Scott v. Georgia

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Justia Opinion Summary

Jeremy Scott was convicted by jury of felony murder, aggravated assault, possession of a firearm during the commission of a felony, and criminal use of a firearm with an altered identification mark in connection with the death of Romondo Ashley. On appeal, Scott contended he received ineffective assistance of trial counsel, and the trial court erred by giving the jury an incomplete and misleading charge on accident. Finding no reversible error, the Georgia Supreme Court affirmed.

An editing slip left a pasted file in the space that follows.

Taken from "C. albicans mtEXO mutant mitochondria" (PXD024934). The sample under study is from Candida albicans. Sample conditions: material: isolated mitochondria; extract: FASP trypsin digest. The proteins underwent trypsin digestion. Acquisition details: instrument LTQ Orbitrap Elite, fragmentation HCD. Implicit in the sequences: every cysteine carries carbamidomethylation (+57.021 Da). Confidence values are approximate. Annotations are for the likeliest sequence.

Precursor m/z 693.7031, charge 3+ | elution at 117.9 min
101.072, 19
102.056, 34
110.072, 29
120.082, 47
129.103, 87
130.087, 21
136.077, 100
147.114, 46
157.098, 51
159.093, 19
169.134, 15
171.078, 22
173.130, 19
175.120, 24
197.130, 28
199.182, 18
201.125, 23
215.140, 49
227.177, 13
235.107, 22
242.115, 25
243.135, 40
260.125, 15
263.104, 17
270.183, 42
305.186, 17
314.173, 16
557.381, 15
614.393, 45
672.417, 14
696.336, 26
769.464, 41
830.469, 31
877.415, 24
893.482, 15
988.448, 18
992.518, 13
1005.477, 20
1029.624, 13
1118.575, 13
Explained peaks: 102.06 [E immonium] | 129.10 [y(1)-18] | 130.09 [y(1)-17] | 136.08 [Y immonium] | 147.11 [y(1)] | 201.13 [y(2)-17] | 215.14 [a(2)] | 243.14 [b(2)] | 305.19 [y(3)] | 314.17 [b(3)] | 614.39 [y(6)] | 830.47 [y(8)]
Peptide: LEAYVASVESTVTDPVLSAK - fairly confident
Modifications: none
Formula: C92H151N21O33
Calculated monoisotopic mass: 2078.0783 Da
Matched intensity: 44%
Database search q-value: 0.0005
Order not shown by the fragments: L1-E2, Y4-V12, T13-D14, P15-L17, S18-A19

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In the Supreme Court of Georgia Decided: August 5, 2019 S19A0598. SCOTT v. THE STATE. ELLINGTON, Justice. Jeremy Scott was convicted of felony murder, aggravated assault, possession of a firearm during the commission of a felony, and criminal use of a firearm with an altered identification mark in connection with the death of Romondo Ashley.1 Scott contends that The shooting occurred on December 20, 2014. On March 18, 2015, a Chatham County grand jury indicted Scott for malice murder (count 1), felony murder (count 2), possession of a firearm during the commission of a felony (counts 3, 5, 7, 9), aggravated assault (counts 4, 6, 8), and criminal use of a firearm with an altered identification mark (count 10) in connection with the shooting death of Romondo Ashley and the aggravated assaults of Arianna and Dionna Kearse. Following a jury trial held on October 27-30, 2015, Scott was found guilty of felony murder (count 2), possession of a firearm during the commission of a felony (counts 3, 5), aggravated assault (count 4), and criminal use of a firearm with an altered identification mark (count 10). The jury acquitted him of the remaining counts, which included those counts alleging crimes against Arianna and Dionna Kearse. On January 5, 2016, the trial court sentenced Scott to serve life in prison for felony murder; five years in prison for possession of a firearm by a convicted felon, to run consecutively to his murder conviction; and five years on probation for criminal use of a firearm with an altered identification mark, to run concurrently with his firearm 1 his trial counsel was ineffective and that the trial court erred by giving the jury an incomplete and misleading charge on accident. Finding no reversible error, we affirm. Viewed in the light most favorable to the verdicts, the record shows the following. On December 20, 2014, Ashley was visiting his girlfriend, Arianna Kearse, and their daughter at Arianna’s house. Arianna’s sister, Dionna Kearse, and others were also present. Around 1:00 a.m., Ashley woke Arianna and told her that her exboyfriend, Scott, was outside her house in his brother’s truck. Arianna had dated Scott briefly after being in a relationship with Ashley, but she and Scott broke up in November. Thereafter, she resumed her relationship with Ashley. When Arianna heard that Scott was outside, she woke her sister. The two women went outside to ensure that there was no possession sentence. The remaining counts merged. Scott filed a timely motion for a new trial on January 6, 2016, which he later amended on August 28, 2018. Following a hearing, the trial court denied the motion on October 1, 2018. Scott filed a timely notice of appeal, and his case was docketed in this Court for the April 2019 term and submitted for decision on the briefs. 2 friction between Scott and Ashley, given that Ashley had gone onto the front porch to wait for a ride home from a friend. As Arianna and Dionna tried to convince Ashley to come back inside, Scott walked toward the porch. The sisters told Scott to leave, but Scott started cursing, asking Arianna if she was having sex with Ashley. Angered, Ashley swung his fist at Scott, but missed. The sisters pulled Ashley away by his arms, attempting to get him back inside. Scott followed, pulled a gun from behind him, and shot Ashley twice in the head. Scott then walked back to his brother’s car and left. Ashley collapsed onto the porch, bleeding profusely and shouting his daughter’s name. Neighbors called the police while Arianna and Dionna tried to comfort Ashley until help arrived. Ashley later died at the hospital. One bullet entered his cheek and exited through the back part of his ear; another entered his forehead and passed through his brain before lodging in his skull. Arianna and Dionna told the responding officers what had happened and both identified Scott as the shooter. The sisters also later identified Scott from a photographic lineup. Arianna took the 3 police to Scott’s home and showed them the truck that he had driven to her house. While Arianna was aiding the police with the investigation, Scott called her and asked her if she had “told on him.” Officers secured search warrants for Scott’s property. During their search, the officers found a revolver hidden under a shed. The weapon contained three empty shell casings and part of its serial number had been filed away. A ballistics expert determined that the bullet the medical examiner had removed from Ashley’s skull had been fired from the revolver. The weapon was functional and it took about ten-and-a-half pounds of pressure to pull the trigger. The expert testified that it is “highly unlikely” that the revolver would have fired absent pressure on the trigger. In a recorded interview, Scott told the police that he felt threatened by Ashley. He claimed that he took the gun from his pocket, pointed it at Ashley, and then, using the revolver as a blunt instrument, struck Ashley on the head with it in self-defense. He claimed that the gun accidentally discharged during the altercation. 1. Scott does not dispute the legal sufficiency of the evidence 4 supporting his convictions. Nevertheless, as is this Court’s practice in murder cases, we have reviewed the record and conclude that, when viewed in the light most favorable to the verdicts, the evidence presented at trial and summarized above was sufficient to authorize a rational jury to find Scott guilty beyond a reasonable doubt of the crimes of which he was convicted. See Jackson v. Virginia, 443 U. S. 307, 319 (III) (B) (99 SCt 2781, 61 LE2d 560) (1979). See also Vega v. State, 285 Ga. 32, 33 (1) (673 SE2d 223) (2009) (“It was for the jury to determine the credibility of the witnesses and to resolve any conflicts or inconsistencies in the evidence.” (citation and punctuation omitted)). 2. During closing argument, the prosecutor argued that the jury could infer malice from Scott’s decision to leave the scene of the shooting without calling the police, rendering aid, or giving any explanation for what he had done.2 Scott contends that the Scott complains about this portion of the prosecutor’s closing argument: And again, he walked away afterward. He didn’t stay to check on anybody. He didn’t render aid. He matter-of-factly and at a slow pace walks away, that’s an abandoned and malignant heart. . . . 2 5 prosecutor’s argument improperly commented on his pre-arrest silence in violation of this Court’s holding in Mallory v. State, 261 Ga. 625, 629-630 (5) (409 SE2d 839) (1991), and that, therefore, his trial counsel was ineffective for failing to object and preserve the error for appellate review. To prevail on an ineffective assistance of counsel claim, a defendant must show that his counsel’s performance was professionally deficient and that such deficient performance resulted in prejudice to the defendant. Strickland v. Washington, 466 U. S. 668, 687-695 (III) (104 SCt 2052, 80 LE2d 674) (1984); Wesley v. State, 286 Ga. 355, 356 (3) (689 SE2d 280) (2010). To satisfy the first prong, deficient performance, a defendant must show that his attorney “performed at trial in an objectively unreasonable way considering all the circumstances and in the light of prevailing professional norms.” (Citations omitted.) Romer v. Did he ask if anybody else was hurt? Did he stick around to find out? Did he ask if any one of those stray bullets went into the house and hit anyone of these little bitty children that he had been around? No. 6 State, 293 Ga. 339, 344 (3) (745 SE2d 637) (2013); see also Strickland, 466 U. S. at 687-688 (III) (A). This requires a defendant to “overcome the strong presumption that counsel’s performance fell within a wide range of reasonable professional conduct, and that counsel’s decisions were made in the exercise of reasonable professional judgment.” (Citations and punctuation omitted.) Simmons v. State, 299 Ga. 370, 375 (3) (788 SE2d 494) (2016). To satisfy the second prong, prejudice, the defendant must establish a reasonable probability that, in the absence of counsel’s deficient performance, the result of the trial would have been different. Strickland, 466 U. S. at 694 (II) (B). “A reasonable probability is a probability sufficient to undermine confidence in the outcome.” Id. “If an appellant fails to meet his or her burden of proving either prong of the Strickland test, the reviewing court does not have to examine the other prong.” (Citations omitted.) Lawrence v. State, 286 Ga. 533, 533-534 (2) (690 SE2d 801) (2010). When Scott was tried in 2015, the new Evidence Code was in effect. At that time, whether the Mallory rule had been abrogated 7 by the new Evidence Code was unsettled and subject to dispute. See Eller v. State, 303 Ga. 373, 384 (IV) (E) (811 SE2d 299) (2018) (“We have specifically declined thus far to decide whether Mallory applies in trials after January 2013.” (citations omitted)). Shortly after Scott’s appeal was docketed, however, this Court expressly held that “Mallory’s categorical, bright-line rule excluding all comment upon a defendant’s silence or failure to come forward as far more prejudicial than probative . . . was abrogated by the new Evidence Code.” (Citation, footnote, and punctuation omitted.) State v. Orr, 305 Ga. 729, 739 (3) (827 SE2d 892) (2019). “Now that we have squarely held that Mallory was abrogated by Georgia’s new Evidence Code, it is clear that a defendant cannot prevail on a claim of ineffectiveness on the basis that his trial counsel failed to rely on a case that was not applicable to his trial.” Jackson v. State, Case No. S19A0231, ___ Ga. ___ (5) (a) (___ SE2d ___) Ga. LEXIS 443 *1415, 2019 WL 2570973 (June 24, 2019). 3. Scott contends the trial court erred by giving the jury incomplete and misleading instructions on his defense of accident. 8 He argues that the trial court should have instructed the jury that accident was a legal defense to aggravated assault, the felony upon which his felony murder and firearm possession counts were based. Further, he argues that the trial court should have informed the jury that if the jury found the defense of accident to be applicable to the underlying felony of aggravated assault, the jury’s verdict should be not guilty on the charges premised on this predicate felony. Because Scott did not object on this ground before the jury retired to deliberate, his claim may be reviewed on appeal for “plain error” only. OCGA § 17-8-58 (b). Plain error review has a four-part analysis: First, there must be an error or defect — some sort of deviation from a legal rule — that has not been intentionally relinquished or abandoned, i.e., affirmatively waived, by the appellant. Second, the legal error must be clear or obvious, rather than subject to reasonable dispute. Third, the error must have affected the appellant’s substantial rights, which in the ordinary case means he must demonstrate that it affected the outcome of the trial court proceedings. Fourth and finally, if the above three prongs are satisfied, the appellate court has the discretion to remedy the error — discretion which ought to be exercised only if the error seriously affects the fairness, integrity or public reputation of judicial 9 proceedings. Satisfying all four prongs of this standard is difficult, as it should be. (Citations omitted.) Walker v. State, 301 Ga. 482, 485 (2) (801 SE2d 804) (2017). The record shows that the trial court fully and accurately charged the jury on the defense of accident. 3 The trial court’s instruction closely follows the language of OCGA § 16-2-2, which provides that a person “shall not be found guilty of any crime committed by misfortune or accident where it satisfactorily appears The trial court instructed the jury: I charge you, ladies and gentlemen, that no person shall be found guilty of any crime committed by misfortune or accident in which there is no criminal scheme[,] undertaking or intention. An accident is an event that takes place without one’s foresight or expectation[,] which takes place or begins to exist without design. If you find from the evidence that the incident that is the subject matter of this case occurred as the result of misfortune or accident and not as a result of a criminal undertaking or criminal negligence, then it would be your duty to acquit the Defendant. When the issue of accident is raised[,] the burden is on the State to negate or disprove it beyond a reasonable doubt. Any evidence as to misfortune or accident should be considered by you in connection with all the other evidence in this case. If in doing so you should entertain a reasonable doubt as to the guilt of the accused, it would be your duty to acquit the Defendant. On the other hand, should you believe from the evidence as a whole that the Defendant is guilty beyond a reasonable doubt[,] you may convict. 3 10 there was no criminal scheme or undertaking, intention, or criminal negligence.” It also tracked the pattern jury instruction on accident. See Suggested Pattern Jury Instructions, Vol. II, § 3.50.10 (4th ed. 2007, updated August 2018). Because the accident charge applies to “any crime,” with the exception of felony murder as explained below, it necessarily applies to aggravated assault. The court also charged the jury that, to convict Scott for felony murder, the State was required to prove beyond a reasonable doubt that the homicide occurred during the commission of the predicate offense of aggravated assault with a deadly weapon. Again, the court gave instructions that tracked the pattern jury instructions for aggravated assault and felony murder predicated on aggravated assault with a deadly weapon. 4 Finally, the court correctly instructed the jury that the defense of accident did not apply to felony murder based on aggravated assault if the jury found that the aggravated assault was intentional. See Suggested Pattern Jury Instructions, Vol. II, §§ 2.10.20, 2.10.30 (felony murder) and §§ 2.20.20, 2.20.22 (aggravated assault with a deadly weapon) (4th ed. 2007, updated January 2019). 4 11 With respect to the charge of felony murder, ladies and gentlemen, if it is shown by the evidence beyond a reasonable doubt that the injury to the alleged victim occurred by the discharge of a gun held by the accused and used in an attempt to place the alleged victim in reasonable apprehension of immediately receiving a violent injury, the accused would not be able to claim the offense [sic] of accident or misfortune, even if the discharge of the gun was unintentional. Should you find that the Defendant was not able to claim the defense of accident or misfortune with respect to your consideration of felony murder, you would still be authorized to consider whether or not his conduct was justified as I have previously instructed you. Now, ladies and gentlemen, if you do not believe that the Defendant is guilty or if you have any reasonable doubt as to the Defendant’s guilt on the offenses charged, then it would be your duty to acquit the Defendant as to that offense. Scott has not shown that this is an incorrect statement of the law or that it would tend to mislead the jury in its application of the defense of accident to the crime of aggravated assault. See Tessmer v. State, 273 Ga. 220, 223 (2) (539 SE2d 816) (2000). (“[W]hile accident can be a defense to the underlying felony of aggravated assault, it cannot be a defense to a felony murder predicated upon the underlying felony of aggravated assault” when the aggravated assault itself is not accidental. (citation omitted)). 12 Further, the charge was authorized by the evidence. In support of his theory of self-defense, Scott presented evidence that he intentionally drew a revolver, intentionally aimed it at Ashley, and intentionally struck him with it. He alleged that, during the course of these intentional acts, the revolver discharged twice, and that Ashley was mortally wounded. Although the resulting homicide could have been justified under a theory of self-defense (and the jury was so charged), the homicide could not be accidental, as a matter of law, if the jury found that the actions giving rise to the predicate offense of aggravated assault were intentional. See Tessmer, 273 Ga. at 222-223 (2). See also Oliver v. State, 274 Ga. 539, 540 (2) (554 SE2d 474) (2001) (“Unlike malice murder, felony murder does not require intent to kill; rather, the defendant only must have intended to commit the underlying felony.” (footnote omitted)). Given that Scott has not shown that the trial court’s charge was erroneous, he has failed to establish an essential prerequisite for a finding of plain error. See Blake v. State, 292 Ga. 516, 517-518 (2) (739 SE2d 319) (2013) (finding no error, much less any plain 13 error, where trial court’s instruction was an accurate statement of the law); Dukes v. State, 290 Ga. 486, 489 (5) (722 SE2d 701) (2012) (same). Therefore, this claim of error is without merit. Judgment affirmed. All the Justices concur. 14